The application notes include recommended starting dilutions; optimal dilutions/concentrations should be determined by the end user.
Use at an assay dependent dilution.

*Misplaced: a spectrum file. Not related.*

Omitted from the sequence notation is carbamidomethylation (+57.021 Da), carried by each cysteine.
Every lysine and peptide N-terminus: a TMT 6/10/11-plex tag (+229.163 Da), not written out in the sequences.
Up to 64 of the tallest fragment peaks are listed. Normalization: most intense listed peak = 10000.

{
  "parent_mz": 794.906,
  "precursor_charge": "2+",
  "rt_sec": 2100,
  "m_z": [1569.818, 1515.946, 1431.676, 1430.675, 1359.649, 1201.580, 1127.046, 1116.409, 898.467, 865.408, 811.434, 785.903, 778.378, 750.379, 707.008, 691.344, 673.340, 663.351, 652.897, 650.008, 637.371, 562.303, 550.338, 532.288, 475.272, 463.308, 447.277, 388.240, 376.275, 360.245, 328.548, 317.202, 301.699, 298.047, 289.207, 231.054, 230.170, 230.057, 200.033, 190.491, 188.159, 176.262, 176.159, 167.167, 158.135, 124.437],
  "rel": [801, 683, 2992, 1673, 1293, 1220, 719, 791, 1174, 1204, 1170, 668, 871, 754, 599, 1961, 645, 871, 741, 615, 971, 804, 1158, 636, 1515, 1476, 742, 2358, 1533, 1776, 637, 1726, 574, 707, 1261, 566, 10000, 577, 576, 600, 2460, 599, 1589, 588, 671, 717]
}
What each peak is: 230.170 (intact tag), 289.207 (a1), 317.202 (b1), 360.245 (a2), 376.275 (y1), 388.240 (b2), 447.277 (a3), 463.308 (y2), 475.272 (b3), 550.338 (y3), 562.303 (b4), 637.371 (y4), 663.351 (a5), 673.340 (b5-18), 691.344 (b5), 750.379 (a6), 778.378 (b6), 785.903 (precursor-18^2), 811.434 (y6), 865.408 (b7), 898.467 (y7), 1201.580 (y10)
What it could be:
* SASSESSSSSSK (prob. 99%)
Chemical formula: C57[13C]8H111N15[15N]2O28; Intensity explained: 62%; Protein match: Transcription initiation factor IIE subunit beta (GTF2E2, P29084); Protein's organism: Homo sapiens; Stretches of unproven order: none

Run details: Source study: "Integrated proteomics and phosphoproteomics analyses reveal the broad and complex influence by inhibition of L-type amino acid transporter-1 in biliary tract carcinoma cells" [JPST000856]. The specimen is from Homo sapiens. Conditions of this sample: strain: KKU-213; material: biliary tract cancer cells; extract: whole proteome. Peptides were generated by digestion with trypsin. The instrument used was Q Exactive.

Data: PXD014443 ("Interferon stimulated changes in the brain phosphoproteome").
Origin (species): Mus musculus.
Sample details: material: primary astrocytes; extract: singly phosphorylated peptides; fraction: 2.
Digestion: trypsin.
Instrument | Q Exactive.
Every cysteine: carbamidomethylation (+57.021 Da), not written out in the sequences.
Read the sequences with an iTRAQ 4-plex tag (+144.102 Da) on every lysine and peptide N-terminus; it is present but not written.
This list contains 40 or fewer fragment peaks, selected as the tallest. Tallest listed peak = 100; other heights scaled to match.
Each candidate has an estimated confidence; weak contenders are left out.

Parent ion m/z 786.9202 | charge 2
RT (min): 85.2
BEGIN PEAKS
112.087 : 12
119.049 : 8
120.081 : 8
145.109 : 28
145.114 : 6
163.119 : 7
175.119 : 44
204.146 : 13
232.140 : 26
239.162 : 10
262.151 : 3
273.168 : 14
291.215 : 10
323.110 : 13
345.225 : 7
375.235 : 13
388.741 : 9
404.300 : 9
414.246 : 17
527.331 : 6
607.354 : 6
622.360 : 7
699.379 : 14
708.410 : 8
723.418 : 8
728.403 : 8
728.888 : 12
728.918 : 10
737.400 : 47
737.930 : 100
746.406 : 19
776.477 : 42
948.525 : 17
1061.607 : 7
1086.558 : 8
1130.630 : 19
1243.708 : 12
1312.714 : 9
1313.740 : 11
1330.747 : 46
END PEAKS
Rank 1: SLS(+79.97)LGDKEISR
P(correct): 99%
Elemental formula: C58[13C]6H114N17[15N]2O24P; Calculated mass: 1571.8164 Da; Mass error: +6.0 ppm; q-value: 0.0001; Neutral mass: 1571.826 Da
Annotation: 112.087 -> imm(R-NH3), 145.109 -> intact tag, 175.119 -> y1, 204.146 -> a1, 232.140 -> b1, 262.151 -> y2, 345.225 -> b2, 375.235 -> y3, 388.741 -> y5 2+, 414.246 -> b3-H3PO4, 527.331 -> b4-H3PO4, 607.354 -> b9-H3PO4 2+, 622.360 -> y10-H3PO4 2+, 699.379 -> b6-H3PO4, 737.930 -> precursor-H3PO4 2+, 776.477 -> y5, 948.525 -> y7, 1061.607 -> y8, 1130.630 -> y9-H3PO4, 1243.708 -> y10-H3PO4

Brain natriuretic peptide (BNP) circulates in blood as a peptide hormone with natriuretic, vasodilatory and renin inhibitory properties. BNP is secreted predominantly by the left ventricular myocytes in response to volume expansion and pressure overload. BNP belongs to a family of structurally similar peptide hormones, which includes atrial natriuretic peptide (ANP), BNP, C type natriuretic peptide (CNP) and urodilatin. These peptides are characterized by a common 17 amino acid ring structure with a disulfide bond between two cystein residues. This ring structure shows high homology between different natriuretic peptides (eleven of the 17 amino acid residues are homologous in the ring of each of the natriuretic peptides). BNP is a 32 amino acid peptide with disulfide bond between the cysteine residues Cys10 and Cys26. In earlier studies it has been demonstrated that BNP concentration in blood increases with the severity of congestive heart failure. Quantitative measurement of BNP in blood provides an objective indicator of congestive heart failure severity.